SHOCKER! Meet The Tiv Tribe Of Nigeria Where Akombo Divination Is Used To Create Diseases • illuminaija

SHOCKER! Meet The Tiv Tribe Of Nigeria Where Akombo Divination Is Used To Create Diseases

SHOCKER! Meet The Tiv Tribe Of Nigeria Where Akombo Divination Is Used To Create Diseases

Records have it that the earliest contact the Tivs had with the European was in 1852 when they were found on the banks of the Benue. But of course, their history didn’t start from there.

According to oral tradition, the Tivs are said to have emerged into their present location from the southeast.

And it is believed they journeyed through southern, south-central and west-central Africa before arriving at the savannah lands of West African Sudan via the River Congo and Cameroon Mountains.

Arguably the fourth largest ethnic group in Nigeria, the Tivs is an ethnolinguistic group in West Africa with a population of over seven million throughout Nigeria and Cameroon; with its language spoken in Benue, Taraba, Nasarawa, Plateau, Cross River, as well as FCT Abuja.

SHOCKER! Meet The Tiv Tribe Of Nigeria Where Akombo Divination Is Used To Create Diseases

The majority of Tiv do believe that their original home was to the southeast and inside Cameroon.

Because of the influence of westernization, some Tiv have converted to Christianity, and a lesser number have adopted Islam; but the ones who hold onto traditional religion, have the power to manipulate forces known as ‘akombo’.

Those who wield this power can use the akombo to create diseases. There is also an organization of elders who can repair the manifestations of the diseases that the akombo is used to create.

When Tiv people become ill, they assume that an akombo is the cause. That means either that some person of ill will has ritually manipulated the akombo so that it would seize a victim.

To determine just which akombo is involved, the Tiv consult diviners who throw chains of snake bones and pods to determine which akombo have been used to cause illness or create social misfortune.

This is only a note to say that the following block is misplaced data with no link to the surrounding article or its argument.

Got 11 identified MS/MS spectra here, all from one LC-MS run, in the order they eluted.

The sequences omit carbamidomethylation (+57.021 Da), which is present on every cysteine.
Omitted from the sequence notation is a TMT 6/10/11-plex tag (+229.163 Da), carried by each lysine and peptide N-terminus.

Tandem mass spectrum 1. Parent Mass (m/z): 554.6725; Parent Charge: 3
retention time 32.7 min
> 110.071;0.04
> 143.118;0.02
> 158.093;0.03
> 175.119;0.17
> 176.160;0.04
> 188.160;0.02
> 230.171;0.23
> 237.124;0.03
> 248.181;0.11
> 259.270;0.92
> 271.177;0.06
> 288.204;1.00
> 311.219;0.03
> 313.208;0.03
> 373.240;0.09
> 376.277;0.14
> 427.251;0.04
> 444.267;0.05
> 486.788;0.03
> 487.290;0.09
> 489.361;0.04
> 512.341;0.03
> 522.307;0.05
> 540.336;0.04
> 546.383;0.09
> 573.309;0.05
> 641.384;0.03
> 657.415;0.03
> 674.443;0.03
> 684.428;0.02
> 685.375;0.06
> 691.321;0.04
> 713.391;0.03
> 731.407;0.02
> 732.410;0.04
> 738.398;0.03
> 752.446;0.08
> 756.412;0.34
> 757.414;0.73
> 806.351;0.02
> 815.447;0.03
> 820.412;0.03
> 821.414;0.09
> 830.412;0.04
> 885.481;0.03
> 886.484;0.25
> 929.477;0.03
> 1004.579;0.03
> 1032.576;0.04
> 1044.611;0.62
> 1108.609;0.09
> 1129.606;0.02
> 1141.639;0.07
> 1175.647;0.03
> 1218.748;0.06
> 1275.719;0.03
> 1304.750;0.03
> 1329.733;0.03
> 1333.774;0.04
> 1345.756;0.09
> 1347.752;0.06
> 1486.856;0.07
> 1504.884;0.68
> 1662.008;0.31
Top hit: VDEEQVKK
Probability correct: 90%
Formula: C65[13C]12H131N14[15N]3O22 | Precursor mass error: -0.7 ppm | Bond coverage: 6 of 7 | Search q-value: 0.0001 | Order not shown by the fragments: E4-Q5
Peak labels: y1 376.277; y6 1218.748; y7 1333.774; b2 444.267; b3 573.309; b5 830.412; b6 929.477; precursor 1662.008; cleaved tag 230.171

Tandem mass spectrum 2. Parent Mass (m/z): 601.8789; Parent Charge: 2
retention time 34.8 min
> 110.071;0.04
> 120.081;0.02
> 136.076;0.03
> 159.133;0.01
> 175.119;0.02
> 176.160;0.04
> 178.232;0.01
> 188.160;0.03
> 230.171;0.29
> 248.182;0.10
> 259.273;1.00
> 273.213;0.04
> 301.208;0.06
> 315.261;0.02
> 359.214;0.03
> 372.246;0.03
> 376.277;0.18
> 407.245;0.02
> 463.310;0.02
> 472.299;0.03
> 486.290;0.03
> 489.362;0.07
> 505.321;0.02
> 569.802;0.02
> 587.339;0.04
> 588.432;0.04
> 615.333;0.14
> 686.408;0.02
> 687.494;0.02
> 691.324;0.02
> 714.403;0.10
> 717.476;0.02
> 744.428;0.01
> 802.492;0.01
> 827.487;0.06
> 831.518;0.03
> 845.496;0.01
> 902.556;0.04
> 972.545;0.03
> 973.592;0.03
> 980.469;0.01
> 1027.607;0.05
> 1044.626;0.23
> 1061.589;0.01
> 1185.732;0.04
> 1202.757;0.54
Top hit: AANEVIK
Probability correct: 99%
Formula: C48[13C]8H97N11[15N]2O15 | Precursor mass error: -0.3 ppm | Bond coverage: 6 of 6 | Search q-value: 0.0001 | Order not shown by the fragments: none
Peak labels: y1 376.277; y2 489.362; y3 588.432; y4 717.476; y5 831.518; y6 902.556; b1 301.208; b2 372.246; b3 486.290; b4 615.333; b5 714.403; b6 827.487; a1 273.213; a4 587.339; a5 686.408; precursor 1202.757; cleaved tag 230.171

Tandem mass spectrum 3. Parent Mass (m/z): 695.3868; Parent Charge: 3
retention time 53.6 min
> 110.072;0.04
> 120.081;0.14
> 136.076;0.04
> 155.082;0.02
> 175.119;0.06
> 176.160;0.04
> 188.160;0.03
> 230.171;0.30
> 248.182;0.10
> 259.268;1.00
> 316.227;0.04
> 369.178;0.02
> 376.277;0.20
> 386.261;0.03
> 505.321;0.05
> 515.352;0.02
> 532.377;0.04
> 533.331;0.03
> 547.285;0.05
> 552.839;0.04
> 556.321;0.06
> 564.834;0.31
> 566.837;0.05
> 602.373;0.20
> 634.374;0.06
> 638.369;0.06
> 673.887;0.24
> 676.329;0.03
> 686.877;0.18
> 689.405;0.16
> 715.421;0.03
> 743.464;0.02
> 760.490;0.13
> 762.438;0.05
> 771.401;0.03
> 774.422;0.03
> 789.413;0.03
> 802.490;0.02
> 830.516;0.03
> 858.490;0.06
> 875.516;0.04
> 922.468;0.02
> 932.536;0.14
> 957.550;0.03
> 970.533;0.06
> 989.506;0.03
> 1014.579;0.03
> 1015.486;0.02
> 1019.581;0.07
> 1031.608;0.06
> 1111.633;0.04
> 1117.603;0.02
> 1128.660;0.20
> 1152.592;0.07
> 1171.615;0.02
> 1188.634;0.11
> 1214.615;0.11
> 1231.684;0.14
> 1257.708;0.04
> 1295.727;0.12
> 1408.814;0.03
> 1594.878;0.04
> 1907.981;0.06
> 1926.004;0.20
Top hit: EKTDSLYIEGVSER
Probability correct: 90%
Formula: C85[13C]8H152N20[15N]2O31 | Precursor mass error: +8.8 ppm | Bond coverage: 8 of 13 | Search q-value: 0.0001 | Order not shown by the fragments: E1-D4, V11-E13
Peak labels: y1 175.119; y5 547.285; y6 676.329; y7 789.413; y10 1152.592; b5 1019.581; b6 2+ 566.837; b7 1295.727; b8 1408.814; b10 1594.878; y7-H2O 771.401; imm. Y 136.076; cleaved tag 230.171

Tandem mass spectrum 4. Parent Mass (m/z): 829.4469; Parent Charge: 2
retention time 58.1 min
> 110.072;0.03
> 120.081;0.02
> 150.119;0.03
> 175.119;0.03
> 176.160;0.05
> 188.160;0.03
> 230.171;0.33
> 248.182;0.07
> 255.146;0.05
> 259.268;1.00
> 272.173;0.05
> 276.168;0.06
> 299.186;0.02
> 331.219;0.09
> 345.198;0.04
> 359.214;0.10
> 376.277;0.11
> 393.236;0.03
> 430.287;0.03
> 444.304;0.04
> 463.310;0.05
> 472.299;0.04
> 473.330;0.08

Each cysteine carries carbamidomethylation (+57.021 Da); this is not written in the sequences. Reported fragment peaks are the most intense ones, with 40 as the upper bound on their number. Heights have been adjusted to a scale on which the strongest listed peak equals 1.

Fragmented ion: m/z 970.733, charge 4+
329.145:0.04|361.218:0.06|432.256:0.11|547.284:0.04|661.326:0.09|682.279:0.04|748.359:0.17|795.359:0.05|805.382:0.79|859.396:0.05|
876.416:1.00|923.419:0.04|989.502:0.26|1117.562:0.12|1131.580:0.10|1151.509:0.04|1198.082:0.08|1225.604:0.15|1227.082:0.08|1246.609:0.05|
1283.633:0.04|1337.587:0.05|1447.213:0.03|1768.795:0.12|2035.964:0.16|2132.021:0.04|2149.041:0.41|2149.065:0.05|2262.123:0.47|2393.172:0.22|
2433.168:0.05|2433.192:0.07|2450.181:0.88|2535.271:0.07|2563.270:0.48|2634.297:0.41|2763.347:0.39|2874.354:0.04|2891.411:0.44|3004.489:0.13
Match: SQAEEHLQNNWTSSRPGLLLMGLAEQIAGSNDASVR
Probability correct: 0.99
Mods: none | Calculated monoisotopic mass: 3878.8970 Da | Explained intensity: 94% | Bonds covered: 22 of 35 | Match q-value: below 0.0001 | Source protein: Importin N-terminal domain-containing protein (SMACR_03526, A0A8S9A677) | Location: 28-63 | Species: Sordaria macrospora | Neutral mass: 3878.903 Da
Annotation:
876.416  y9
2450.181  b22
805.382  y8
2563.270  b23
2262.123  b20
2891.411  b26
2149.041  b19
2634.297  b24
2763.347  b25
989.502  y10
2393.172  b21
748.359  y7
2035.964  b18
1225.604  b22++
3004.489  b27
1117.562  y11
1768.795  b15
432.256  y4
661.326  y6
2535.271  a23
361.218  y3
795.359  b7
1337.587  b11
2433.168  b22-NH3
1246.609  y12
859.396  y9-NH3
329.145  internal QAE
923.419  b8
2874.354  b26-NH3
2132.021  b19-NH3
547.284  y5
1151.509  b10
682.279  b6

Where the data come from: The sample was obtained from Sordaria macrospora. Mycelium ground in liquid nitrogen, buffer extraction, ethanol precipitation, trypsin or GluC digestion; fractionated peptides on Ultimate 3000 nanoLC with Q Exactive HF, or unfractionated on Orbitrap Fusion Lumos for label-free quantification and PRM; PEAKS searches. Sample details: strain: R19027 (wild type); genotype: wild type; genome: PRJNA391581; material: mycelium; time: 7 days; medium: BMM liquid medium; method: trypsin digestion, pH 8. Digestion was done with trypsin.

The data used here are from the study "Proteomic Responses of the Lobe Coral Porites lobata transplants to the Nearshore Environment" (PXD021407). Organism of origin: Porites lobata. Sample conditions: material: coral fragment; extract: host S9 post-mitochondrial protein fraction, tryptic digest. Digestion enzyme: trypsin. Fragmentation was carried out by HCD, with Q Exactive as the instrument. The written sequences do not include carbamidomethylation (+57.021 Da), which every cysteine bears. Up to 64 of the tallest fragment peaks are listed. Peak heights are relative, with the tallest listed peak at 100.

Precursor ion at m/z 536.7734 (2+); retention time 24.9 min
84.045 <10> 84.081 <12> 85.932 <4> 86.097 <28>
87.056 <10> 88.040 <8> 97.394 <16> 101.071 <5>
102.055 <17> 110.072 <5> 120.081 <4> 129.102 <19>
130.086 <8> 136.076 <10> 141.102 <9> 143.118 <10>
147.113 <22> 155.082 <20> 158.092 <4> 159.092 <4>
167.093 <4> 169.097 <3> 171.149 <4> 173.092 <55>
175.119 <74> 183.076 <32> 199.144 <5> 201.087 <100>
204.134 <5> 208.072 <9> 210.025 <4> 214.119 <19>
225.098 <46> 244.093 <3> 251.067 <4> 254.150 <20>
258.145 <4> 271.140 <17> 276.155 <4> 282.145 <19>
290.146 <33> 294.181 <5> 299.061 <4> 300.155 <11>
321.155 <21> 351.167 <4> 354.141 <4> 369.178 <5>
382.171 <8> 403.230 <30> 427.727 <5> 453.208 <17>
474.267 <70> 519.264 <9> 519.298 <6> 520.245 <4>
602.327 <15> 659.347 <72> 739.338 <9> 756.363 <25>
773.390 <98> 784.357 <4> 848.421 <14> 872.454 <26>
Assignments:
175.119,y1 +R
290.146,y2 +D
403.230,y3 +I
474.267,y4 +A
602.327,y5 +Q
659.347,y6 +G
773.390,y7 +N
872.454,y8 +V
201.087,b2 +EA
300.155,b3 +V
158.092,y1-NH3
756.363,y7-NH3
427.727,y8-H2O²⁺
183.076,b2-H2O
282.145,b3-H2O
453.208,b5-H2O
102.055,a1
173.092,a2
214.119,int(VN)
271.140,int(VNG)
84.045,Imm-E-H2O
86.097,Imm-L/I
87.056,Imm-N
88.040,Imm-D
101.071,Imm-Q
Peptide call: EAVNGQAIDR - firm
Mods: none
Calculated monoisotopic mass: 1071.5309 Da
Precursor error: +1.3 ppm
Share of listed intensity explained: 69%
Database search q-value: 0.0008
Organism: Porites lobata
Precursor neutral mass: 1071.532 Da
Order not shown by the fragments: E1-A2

When the responsible akombo is revealed, the Tiv perform rituals to neutralize it. They must also remove the malice that activated it.

The latter is achieved by a modest ritual in which every person concerned takes a little water into his or her mouth and spews it out in a spray, signifying that any grudges are no longer effective.

Medicines will work only after the ill will is ritually removed and the akombo repaired. The ritual for each akombo varies, but the climax of all is a prayer that “evil descend and goodness ascend.” These rituals are as much group therapy sessions as they are religious acts.

Tiv recognize two major categories of akombo – small and great akombo. The small akombo is used to attack individuals and their farms; it can be repaired by sacrificing minor animals such as a chicken. Turtles, goats or rams can also be used as special sacrificial animals.

Coins or other forms of wealth can be added to a less valuable sacrificial animal to make it taller and so serve as a more valuable one.

The great akombo, on the other hand, attack social groups; they must be repaired either by the elders of the community acting by day, or by a secret group acting by night.

At the end of any akombo ritual carried out by day, or as the last act of any funeral, the Tiv prepare and break a symbol called swem. Made in a potsherd from hearth ashes and symbolic plants, it is held high, then smashed to earth. The ashes, spreading on the breeze, mean that justice spreads through the land and that swem will punish evildoers.

Most Tiv claim not to know the details of any akombo or its ritual, and all deny knowing that the ritual was carried out at night. But they never suggest that any part of it is a mystery.


Tiv say “God knows” at funerals if they can find no other reason for the death. They mean that they have not yet discovered the human motivation behind the misfortune.

But they do not question that someone could be behind the death and that ultimately it will be detected and either neutralized or punished.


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